Week 41 in Manufacturing News

Lessons Learned from Applying AI; US manufacturing is in trouble. That could spread to the rest of the economy; UK economy to avoid Brexit recession despite shrinking in August – business live.

MRPeasy-industrial-engineer-manager

CNN: US manufacturing is in trouble. That could spread to the rest of the economy.

Recession fears were reinforced on Thursday after the Institute for Supply Management said its non-manufacturing index dropped to 52.6 last month, down from 56.4 in August. This barometer of growth among service providers such as banks, restaurants and hotels is now at the lowest level since August 2016.

Source: CNN Business.

UK economy to avoid Brexit recession despite shrinking in August – business live

The latest UK GDP report shows that the economy will probably avoid sliding into recession this autumn

  • Breaking: GDP fell 0.1% in August…
  • …but 0.3% quarterly growth means recession looks unlikely
  • Film and TV work boosted growth
  • Introduction: UK growth report for August
  • US-China trade talks resume today

Life feed: The Guardian.

Three technologies helping to create intelligent enterprises of the future

  • Digital twin technology – a virtual replica of a physical device, with a bridge capable of exchanging data and information between the two.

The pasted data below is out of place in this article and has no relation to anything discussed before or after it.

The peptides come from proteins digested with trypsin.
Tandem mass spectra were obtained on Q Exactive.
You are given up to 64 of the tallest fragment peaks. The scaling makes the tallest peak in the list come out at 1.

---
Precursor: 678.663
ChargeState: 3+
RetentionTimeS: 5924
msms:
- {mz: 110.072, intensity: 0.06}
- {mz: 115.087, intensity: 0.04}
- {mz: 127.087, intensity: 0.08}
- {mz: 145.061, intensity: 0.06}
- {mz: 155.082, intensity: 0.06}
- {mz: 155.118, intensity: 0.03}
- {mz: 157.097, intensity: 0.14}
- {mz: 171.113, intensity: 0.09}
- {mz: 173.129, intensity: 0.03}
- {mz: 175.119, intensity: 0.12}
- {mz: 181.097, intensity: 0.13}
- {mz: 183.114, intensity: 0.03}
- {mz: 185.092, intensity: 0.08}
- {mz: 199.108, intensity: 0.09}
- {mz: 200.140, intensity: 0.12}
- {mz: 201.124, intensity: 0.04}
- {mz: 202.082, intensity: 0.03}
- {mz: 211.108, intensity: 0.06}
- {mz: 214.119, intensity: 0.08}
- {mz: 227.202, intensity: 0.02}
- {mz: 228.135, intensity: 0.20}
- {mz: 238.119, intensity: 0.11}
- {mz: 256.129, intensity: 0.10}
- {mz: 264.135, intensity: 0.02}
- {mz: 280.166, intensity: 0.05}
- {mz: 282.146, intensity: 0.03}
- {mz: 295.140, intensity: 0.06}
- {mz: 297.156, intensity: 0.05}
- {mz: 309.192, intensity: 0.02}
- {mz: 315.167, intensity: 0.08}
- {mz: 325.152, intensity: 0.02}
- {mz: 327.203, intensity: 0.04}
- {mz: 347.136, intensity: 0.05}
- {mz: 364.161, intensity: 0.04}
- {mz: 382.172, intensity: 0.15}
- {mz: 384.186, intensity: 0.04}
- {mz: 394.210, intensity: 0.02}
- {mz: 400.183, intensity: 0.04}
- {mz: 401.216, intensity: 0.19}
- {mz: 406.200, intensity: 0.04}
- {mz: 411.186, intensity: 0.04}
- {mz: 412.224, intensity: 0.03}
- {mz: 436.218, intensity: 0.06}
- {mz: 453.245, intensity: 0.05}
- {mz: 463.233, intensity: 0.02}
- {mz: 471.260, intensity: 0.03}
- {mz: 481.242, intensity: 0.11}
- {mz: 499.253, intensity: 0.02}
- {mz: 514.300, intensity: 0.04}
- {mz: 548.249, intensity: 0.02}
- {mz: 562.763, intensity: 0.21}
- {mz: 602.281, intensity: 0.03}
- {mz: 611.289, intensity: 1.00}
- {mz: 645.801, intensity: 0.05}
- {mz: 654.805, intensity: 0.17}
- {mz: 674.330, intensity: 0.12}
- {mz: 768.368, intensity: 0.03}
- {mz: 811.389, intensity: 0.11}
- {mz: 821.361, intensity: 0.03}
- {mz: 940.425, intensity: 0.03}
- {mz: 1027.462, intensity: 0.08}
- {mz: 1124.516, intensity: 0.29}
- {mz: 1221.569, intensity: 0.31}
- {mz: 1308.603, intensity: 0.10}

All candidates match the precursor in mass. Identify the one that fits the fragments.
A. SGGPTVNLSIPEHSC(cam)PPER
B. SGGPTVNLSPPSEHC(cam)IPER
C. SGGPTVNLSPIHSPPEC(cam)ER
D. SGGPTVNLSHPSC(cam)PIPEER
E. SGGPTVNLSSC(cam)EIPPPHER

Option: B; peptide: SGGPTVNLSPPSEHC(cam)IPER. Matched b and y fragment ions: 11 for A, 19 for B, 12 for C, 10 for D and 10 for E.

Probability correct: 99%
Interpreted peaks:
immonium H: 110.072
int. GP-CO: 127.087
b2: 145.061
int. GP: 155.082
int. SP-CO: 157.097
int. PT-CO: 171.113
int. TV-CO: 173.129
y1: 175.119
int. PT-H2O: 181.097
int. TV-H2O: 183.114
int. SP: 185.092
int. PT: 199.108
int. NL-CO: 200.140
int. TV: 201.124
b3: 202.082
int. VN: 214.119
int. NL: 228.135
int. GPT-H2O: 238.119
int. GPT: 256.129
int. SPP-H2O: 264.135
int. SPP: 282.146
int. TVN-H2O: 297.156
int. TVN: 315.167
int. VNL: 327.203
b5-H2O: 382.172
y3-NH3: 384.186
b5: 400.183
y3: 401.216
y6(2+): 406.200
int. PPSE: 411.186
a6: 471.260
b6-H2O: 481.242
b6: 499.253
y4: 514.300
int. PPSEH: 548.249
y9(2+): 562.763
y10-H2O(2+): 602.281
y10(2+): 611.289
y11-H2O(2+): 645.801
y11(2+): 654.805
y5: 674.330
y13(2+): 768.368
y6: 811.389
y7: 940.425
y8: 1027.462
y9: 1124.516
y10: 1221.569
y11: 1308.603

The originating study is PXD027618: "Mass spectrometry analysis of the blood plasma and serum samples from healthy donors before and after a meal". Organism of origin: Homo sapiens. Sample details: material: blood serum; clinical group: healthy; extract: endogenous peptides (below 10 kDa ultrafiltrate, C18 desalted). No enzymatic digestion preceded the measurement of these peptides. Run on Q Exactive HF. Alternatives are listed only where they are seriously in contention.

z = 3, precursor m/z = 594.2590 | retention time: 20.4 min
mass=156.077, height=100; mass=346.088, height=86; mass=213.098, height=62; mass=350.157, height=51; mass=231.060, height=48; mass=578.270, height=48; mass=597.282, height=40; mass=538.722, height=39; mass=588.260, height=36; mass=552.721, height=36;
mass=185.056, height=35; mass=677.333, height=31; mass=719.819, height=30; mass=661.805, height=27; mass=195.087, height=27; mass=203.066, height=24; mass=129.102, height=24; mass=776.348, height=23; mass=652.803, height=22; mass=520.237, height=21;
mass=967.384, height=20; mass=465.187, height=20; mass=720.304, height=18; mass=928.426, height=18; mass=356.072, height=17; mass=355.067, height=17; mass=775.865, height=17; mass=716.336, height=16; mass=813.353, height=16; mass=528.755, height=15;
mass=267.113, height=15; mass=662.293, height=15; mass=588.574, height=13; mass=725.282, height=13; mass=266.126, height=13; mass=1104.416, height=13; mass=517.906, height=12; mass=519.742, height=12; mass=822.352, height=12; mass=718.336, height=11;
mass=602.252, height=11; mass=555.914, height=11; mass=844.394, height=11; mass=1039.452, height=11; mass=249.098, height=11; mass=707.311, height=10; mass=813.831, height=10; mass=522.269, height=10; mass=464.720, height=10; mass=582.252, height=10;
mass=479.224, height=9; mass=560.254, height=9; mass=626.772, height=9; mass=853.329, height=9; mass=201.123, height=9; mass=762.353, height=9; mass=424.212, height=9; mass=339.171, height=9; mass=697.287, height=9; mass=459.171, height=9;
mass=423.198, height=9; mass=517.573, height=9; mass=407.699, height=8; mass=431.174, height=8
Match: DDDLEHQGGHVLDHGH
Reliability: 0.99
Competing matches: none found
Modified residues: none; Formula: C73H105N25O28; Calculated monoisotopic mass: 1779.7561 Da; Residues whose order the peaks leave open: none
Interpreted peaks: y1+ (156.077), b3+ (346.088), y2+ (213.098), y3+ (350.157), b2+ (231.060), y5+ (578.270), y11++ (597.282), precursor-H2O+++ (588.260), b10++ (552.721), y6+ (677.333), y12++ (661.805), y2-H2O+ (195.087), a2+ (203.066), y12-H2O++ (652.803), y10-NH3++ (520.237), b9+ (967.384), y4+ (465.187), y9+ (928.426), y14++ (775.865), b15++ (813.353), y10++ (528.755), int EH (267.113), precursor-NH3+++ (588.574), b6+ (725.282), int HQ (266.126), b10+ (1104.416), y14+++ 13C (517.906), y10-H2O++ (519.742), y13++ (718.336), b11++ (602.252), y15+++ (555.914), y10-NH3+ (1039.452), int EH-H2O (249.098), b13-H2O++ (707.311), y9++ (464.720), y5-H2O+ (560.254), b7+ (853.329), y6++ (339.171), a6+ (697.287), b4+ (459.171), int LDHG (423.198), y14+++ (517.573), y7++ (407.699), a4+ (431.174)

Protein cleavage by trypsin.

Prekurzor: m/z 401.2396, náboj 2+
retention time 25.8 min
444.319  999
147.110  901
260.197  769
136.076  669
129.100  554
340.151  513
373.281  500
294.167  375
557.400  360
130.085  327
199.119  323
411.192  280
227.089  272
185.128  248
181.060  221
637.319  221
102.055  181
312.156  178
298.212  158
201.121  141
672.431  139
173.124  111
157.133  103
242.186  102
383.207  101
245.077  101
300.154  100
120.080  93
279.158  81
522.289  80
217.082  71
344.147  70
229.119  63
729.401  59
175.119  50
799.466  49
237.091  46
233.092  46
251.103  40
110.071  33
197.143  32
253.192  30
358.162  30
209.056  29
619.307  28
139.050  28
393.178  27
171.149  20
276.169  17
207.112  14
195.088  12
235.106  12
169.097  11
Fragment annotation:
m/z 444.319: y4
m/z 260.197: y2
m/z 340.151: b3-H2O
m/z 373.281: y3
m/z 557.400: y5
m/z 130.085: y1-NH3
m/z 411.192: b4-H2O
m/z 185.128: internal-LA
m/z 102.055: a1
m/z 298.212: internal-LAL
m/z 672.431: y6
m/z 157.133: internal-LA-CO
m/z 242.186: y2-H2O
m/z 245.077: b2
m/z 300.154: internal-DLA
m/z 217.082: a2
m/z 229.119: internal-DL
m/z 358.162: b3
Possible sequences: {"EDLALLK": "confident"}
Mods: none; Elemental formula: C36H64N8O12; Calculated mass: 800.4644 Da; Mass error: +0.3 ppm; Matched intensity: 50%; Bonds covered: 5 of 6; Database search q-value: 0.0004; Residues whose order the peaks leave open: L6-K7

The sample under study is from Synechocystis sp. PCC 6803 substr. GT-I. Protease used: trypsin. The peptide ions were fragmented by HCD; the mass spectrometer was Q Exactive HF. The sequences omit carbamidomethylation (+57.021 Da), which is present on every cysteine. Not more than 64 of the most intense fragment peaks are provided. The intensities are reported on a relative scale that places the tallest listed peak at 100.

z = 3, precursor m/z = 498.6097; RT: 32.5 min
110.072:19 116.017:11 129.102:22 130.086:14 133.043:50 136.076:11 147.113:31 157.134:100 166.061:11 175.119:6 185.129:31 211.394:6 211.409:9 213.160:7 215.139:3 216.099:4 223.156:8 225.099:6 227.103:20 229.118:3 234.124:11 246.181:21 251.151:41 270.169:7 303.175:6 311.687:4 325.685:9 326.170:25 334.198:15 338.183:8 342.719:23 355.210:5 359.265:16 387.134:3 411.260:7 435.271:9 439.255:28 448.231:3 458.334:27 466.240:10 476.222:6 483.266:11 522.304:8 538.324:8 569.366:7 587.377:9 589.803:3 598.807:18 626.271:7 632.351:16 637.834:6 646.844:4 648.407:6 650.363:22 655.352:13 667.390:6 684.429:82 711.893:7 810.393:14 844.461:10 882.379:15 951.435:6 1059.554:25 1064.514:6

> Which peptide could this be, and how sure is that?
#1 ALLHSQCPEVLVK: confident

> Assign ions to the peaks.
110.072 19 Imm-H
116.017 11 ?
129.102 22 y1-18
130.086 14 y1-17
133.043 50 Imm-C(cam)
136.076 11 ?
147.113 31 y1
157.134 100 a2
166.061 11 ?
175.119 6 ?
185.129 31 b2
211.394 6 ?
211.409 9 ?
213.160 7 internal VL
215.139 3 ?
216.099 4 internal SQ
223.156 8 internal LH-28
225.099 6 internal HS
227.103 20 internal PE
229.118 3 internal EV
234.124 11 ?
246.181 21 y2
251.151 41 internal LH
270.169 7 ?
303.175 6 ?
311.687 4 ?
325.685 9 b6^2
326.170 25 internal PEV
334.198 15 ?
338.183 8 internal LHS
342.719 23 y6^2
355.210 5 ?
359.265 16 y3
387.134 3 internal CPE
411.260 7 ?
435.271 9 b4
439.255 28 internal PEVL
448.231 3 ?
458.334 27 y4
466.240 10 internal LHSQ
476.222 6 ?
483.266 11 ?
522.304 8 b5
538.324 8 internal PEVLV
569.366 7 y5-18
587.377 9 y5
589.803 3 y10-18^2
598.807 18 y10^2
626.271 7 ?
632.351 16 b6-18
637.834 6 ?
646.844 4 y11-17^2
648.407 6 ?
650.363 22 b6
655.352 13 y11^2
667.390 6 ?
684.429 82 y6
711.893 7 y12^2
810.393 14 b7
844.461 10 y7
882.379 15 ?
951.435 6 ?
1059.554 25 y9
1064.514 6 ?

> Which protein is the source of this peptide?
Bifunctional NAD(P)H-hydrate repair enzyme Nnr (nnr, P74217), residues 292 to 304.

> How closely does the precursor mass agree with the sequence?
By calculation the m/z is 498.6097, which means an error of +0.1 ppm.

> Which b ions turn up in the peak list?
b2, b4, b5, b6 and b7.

• Customised mobile applications – customized manufacturing apps make their way onto the production floor.
  • Hololens technology – Hololens headsets blend digital imagery with the real world to help frontline workers learn new skills or carry out their existing work more accurately and effectively.

Source: The Manufacturer.

Lessons Learned from Applying AI: Johnson Controls, Kaman, Stanley and More

At a National Academy of Sciences workshop, speakers shared successes and took a hard look at the challenges ahead.

  1. More research is needed to ensure explainability and trust
  2. To create a skilled workforce, government should reallocate education and training funds.
  3. Major advances in hardware are required.
  4. AI depends on continued growth in connectivity and ancillary technologies and associated policies (e.g., cybersecurity).
  5. Innovation will increasingly require collaboration between industry, the government, and academia.

Source: IndustryWeek.